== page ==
Another interesting parallel to what's going on in the bat/rat realm right now is the twist revealed back in chapter 17 of my "Beginnings" serial: that Batman actually began his crimefighting career as an online and offline fetish role-player whose virtual fuckbuddies started getting out of hand and committing real-world crimes. (Hmm, better point out right here and now that I'm NOT looking for that to happen in real life, folks. Let's keep this all in text form, please! There, THAT ought to make everything okay...)

Meanwhile, the man I've dubbed "the Monk" is developing quite a fan club of his own. I keep getting inquiries about him from people who read what I'm writing here and want something similar to happen to them. My counterlife identity as Ratman has become his number one recruiter--his "poster boy," as he calls me. I'm a little troubled to find out that so many so-called heroes share my desire to fall from grace. Aren't we supposed to be saving the world from the bad guys?

That last sentence only calls to attention the obvious question: which side am I on now: Us, or Them? Good Guys, or Bad?

Wait and see, friends and fiends, wait and see. Better yet, don't wait, just dive in to the storyline yourself. But beware: the water's pretty deep now, and the current is strong. If you're not careful, you'll either be dragged under or get carried away.

Wednesday, December 15, 2004

Knightfall 10: Kid in a Candy Store

I grew up in a warm climate, and I vividly remember standing in a department store at the age of 10 or so, staring in awe at the gloves in the adult men's section. No one in this part of the country has any real use for such an accessory--it just never gets that cold--and so I'd always associated them with my favorite heroes. I couldn't wait to be a grownup so I could move somewhere that would justify wearing gloves, and, by extension, to live my life on my own terms, which might well entail wearing a superhero costume for real. This--far more than IRAs, extended mortgages, or anything along those lines--was what adulthood meant to me.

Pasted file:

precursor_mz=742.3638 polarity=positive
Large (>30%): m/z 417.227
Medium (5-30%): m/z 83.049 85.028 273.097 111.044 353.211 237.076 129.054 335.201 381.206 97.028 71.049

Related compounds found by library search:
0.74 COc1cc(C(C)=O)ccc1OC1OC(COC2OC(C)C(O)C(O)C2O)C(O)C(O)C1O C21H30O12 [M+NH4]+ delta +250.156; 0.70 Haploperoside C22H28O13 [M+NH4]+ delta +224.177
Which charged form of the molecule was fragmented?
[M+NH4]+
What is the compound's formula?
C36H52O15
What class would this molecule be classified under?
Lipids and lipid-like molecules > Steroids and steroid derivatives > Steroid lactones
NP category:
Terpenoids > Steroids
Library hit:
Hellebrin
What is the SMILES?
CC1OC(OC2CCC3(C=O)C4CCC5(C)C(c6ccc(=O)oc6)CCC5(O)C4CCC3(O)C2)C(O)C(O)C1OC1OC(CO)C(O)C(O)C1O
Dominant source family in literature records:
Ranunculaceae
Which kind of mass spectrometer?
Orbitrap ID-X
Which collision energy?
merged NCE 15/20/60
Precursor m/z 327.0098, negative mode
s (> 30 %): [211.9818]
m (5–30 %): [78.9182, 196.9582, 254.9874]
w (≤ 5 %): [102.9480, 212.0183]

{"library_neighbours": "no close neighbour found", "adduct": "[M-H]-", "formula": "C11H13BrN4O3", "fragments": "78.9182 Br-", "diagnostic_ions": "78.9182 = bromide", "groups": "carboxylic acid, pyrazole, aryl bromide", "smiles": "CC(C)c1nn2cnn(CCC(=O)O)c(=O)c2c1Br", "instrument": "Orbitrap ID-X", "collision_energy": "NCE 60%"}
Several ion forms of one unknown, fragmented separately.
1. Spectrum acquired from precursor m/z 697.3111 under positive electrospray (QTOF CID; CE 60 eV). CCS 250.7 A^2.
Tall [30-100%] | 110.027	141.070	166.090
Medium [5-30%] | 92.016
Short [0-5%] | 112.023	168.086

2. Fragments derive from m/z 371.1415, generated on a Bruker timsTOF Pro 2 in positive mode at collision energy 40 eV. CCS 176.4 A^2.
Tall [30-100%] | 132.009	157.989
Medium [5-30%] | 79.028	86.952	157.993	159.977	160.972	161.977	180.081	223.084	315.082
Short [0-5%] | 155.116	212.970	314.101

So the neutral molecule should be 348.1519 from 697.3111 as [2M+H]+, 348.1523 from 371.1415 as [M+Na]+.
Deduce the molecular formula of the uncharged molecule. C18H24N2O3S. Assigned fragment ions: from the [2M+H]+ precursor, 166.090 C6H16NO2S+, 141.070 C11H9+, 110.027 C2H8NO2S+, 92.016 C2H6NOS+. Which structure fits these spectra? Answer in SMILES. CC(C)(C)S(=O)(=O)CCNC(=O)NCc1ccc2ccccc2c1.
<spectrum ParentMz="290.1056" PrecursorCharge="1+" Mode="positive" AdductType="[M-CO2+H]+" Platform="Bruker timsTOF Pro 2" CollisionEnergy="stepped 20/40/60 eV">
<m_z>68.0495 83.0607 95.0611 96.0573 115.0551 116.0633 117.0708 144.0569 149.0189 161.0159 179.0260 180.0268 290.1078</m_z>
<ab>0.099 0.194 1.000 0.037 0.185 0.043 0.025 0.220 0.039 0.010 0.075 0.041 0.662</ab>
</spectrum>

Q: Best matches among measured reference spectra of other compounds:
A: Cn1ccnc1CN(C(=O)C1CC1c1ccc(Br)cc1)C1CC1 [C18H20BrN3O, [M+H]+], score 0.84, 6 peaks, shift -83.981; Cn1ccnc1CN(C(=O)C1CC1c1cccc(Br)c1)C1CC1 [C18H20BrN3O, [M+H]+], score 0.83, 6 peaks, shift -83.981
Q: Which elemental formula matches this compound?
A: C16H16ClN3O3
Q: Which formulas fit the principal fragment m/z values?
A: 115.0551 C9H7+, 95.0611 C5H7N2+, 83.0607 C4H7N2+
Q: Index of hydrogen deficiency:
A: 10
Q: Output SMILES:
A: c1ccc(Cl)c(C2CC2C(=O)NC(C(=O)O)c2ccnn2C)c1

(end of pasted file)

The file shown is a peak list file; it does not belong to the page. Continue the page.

As all regular readers of this blog know, I've pretty much come to live out that childhood dream, several decades later: I have a healthy, happy daylight life (about which you'll never hear much here) AND a fantasy one (that isn't always so happy, as when I fall prey to a mind-warping villain, for instance). True, my anecdote above is proof of what my shrink (let's call him Alfred) told me long ago, when I first started opening up about my long-suppressed bat-fetish: that most if not all fetishes are rooted in childhood fantasy. (He cited the example of the Village People--every one of those gay male types, the cop, the construction worker, the Indian, etc.--comes straight out of little boys' dress-up games.) But he, unlike his predecessors in the field of psychology and psychoanalysis, didn't define this state of suspended infantilism as a bad thing, just a thing. In theory, he pointed out, anything under the sun (and, who knows, probably the sun itself) can become a fetish object if the conditions are right. I didn't exactly embrace his insight at the moment--that wouldn't come for several years--but at this point in my life, I can truly say I cherish this lingering remnant of my youth. (Sooner or later, I'm going to write more about that youth and just how big a role Batman played in it, but let's save further flashbacks for a while.)